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Vietnam: Water policy dynamics under a post-Cold War communism

Adam Fforde
Chairman, Adam Fforde and Assoc p/l; Asia Institute, University of Melbourne; Centre for Strategic Economic Studies, Victoria University; adam@aduki.com.au

ABSTRACT: Vietnam is widely seen as a development success, with rather rapid economic growth and a reported reduced role of the state, yet presents many paradoxes to conventional analytical frameworks. Two of relevance are accounts that stress a combination of a strongly hegemonic regime with weak internal sovereignty in terms of both the internal coherence of the apparat and its interactions with the rest of Vietnamese society, and also associated accounts that deny much role to intentionality in explaining apparent development success. This article will contextualise accounts of political intention and policy development towards water issues in Vietnam through an examination of two main empirics: the evolution of formal policy, understood as documents of the state, as well as of political intention, understood as documents of the ruling Party; and the by now extensive series of 'active' case studies that have examined donor as well as other projects in the sector. It will examine the notion, in the contexts suggested by the Vietnamese experience, that attempts to explain Vietnamese water policy, which have shown a tendency to shift away from assumptions that an analytical framework's categories may easily and without too much risk be extended across different contexts. Rather, comparisons of Vietnamese experience across contexts will tend, if they are to be persuasive, to shift to the use of languages that reflect ontological fluidity, in that what things mean is expected to change over time, without reference to an imagined transcendental and universal 'real'. In this sense, Vietnamese water policy may be usefully understood as an example of how 'success gives voice to the local'.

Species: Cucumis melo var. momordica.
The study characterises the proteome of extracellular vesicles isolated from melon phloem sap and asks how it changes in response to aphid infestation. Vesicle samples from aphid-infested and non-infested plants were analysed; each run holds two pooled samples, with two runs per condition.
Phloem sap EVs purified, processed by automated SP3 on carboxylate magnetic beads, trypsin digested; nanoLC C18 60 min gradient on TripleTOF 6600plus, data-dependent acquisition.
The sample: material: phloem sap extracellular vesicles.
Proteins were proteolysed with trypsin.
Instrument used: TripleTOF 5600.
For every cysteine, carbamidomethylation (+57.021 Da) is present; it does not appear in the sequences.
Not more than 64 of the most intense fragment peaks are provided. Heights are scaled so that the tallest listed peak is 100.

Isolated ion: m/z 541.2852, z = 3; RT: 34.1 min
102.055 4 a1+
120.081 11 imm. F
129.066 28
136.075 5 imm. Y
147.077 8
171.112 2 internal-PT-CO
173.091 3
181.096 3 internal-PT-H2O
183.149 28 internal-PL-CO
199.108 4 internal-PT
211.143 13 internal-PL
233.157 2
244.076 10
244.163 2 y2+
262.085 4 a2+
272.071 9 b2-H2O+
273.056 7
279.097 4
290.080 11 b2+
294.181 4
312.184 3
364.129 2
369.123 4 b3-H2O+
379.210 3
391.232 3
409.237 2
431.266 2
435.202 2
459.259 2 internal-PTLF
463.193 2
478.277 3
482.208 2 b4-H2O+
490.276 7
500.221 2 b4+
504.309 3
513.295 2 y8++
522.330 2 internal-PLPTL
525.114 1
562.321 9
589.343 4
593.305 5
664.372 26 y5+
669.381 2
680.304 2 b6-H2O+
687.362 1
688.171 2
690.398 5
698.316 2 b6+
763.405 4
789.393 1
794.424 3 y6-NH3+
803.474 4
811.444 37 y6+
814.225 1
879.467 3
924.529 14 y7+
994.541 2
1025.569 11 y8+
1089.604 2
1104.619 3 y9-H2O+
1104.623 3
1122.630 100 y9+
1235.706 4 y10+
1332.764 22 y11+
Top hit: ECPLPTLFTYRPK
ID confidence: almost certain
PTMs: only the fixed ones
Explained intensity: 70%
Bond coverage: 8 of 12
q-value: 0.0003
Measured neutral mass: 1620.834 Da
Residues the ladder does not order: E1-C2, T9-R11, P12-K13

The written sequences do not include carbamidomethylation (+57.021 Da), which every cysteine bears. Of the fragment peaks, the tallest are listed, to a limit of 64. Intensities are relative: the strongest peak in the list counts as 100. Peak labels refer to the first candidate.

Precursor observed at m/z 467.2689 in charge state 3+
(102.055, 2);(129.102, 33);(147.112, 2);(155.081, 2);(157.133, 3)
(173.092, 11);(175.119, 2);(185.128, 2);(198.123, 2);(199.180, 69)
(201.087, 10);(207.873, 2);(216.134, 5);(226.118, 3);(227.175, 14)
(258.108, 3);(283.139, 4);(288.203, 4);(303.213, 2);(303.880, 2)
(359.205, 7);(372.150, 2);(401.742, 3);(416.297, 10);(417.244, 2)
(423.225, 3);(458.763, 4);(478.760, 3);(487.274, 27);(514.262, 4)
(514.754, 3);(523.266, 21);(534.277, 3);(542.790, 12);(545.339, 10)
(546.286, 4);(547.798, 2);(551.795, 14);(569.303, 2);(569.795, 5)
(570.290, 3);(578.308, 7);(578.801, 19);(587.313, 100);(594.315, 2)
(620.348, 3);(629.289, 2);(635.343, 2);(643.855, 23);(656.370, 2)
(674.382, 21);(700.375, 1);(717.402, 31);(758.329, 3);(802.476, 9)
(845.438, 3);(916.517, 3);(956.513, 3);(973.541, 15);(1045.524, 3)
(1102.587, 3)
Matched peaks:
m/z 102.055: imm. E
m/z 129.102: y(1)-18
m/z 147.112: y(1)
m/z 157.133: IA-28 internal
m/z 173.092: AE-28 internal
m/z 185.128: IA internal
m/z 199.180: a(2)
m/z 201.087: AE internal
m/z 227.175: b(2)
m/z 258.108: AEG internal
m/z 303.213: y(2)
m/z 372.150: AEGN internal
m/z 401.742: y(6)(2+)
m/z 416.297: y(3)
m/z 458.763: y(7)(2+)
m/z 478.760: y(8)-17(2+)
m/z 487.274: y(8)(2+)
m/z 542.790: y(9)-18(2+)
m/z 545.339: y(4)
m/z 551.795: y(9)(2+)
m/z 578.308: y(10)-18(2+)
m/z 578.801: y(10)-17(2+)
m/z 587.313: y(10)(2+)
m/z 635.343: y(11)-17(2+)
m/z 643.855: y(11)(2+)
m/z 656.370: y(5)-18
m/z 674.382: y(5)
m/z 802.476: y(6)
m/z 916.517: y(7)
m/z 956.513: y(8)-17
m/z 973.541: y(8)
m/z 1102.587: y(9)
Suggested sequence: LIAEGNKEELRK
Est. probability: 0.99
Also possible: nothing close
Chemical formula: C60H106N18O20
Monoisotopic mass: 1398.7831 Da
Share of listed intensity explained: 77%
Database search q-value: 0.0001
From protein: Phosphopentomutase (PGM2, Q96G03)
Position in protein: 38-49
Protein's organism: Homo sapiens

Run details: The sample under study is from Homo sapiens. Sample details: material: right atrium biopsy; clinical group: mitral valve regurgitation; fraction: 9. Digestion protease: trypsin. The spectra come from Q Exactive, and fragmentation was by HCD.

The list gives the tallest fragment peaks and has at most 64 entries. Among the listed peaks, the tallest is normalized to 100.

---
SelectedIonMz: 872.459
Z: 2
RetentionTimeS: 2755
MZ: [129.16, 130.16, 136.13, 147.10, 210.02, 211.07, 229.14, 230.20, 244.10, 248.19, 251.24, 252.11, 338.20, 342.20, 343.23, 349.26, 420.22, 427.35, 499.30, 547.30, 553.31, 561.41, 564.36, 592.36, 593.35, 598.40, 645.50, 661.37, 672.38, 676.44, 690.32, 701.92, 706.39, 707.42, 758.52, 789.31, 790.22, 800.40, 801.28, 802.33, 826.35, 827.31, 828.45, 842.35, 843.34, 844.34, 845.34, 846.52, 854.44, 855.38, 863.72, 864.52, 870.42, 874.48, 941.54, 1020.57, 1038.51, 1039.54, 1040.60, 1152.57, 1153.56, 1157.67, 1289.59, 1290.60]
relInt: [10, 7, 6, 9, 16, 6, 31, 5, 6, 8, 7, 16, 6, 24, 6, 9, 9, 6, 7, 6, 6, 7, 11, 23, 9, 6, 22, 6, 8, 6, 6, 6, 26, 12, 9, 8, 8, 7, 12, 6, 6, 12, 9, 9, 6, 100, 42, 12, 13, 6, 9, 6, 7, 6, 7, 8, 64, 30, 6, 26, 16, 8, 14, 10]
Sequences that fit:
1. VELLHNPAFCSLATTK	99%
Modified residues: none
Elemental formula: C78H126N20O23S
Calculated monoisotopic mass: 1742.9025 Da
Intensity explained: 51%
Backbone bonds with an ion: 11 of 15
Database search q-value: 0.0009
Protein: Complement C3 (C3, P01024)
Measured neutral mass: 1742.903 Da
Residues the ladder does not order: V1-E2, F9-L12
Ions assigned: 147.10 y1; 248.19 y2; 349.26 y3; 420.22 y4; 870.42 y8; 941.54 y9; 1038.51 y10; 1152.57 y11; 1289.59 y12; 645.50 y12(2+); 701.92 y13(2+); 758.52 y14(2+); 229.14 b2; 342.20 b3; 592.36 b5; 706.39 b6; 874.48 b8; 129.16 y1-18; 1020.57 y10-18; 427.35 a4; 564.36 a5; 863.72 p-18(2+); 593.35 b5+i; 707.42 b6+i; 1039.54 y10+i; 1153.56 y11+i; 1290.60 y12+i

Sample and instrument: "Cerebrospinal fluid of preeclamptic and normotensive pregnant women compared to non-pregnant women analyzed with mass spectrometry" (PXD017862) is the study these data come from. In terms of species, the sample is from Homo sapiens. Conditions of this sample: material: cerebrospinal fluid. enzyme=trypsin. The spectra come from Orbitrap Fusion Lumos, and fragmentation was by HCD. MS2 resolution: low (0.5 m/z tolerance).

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Viewpoint -€“ The next nexus? Environmental ethics, water policies, and climate change

David Groenfeldt
Water-Culture Institute, Santa Fe, New Mexico, USA; dgroenfeldt@waterculture.org

ABSTRACT: Water policies are based on ethical assumptions, and efforts to promote more sustainable policies need to address those underlying values. The history of water policies from 'command-and-control' to more ecological approaches reveals an ethical evolution, but adaptation to climate change will require further ethical shifts. The case of the Santa Fe river in New Mexico (USA) illustrates how values that go unrecognised interfere with sustainable management. Exploring the underlying value dynamics is an essential step in the policy reform process and takes on added urgency in the face of climate change and the need to formulate adaptive water strategies. Bringing the topic of values and ethics into the water policy discourse can help clarify management goals and promote more sustainable practices.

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Water policy in Spain (Garrido, A. and Llamas, M.R.; Eds. 2010).
David Sauri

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The evolution of the law and politics of water (Dellapenna, J.W. and Gupta, J.; Eds. 2008).
Stefano Burchi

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Out of the mainstream: Water rights, politics and identity (Boelens, R.; Getches, D. and Guevara-Gil, A.; Eds. 2010).
Helen Ingram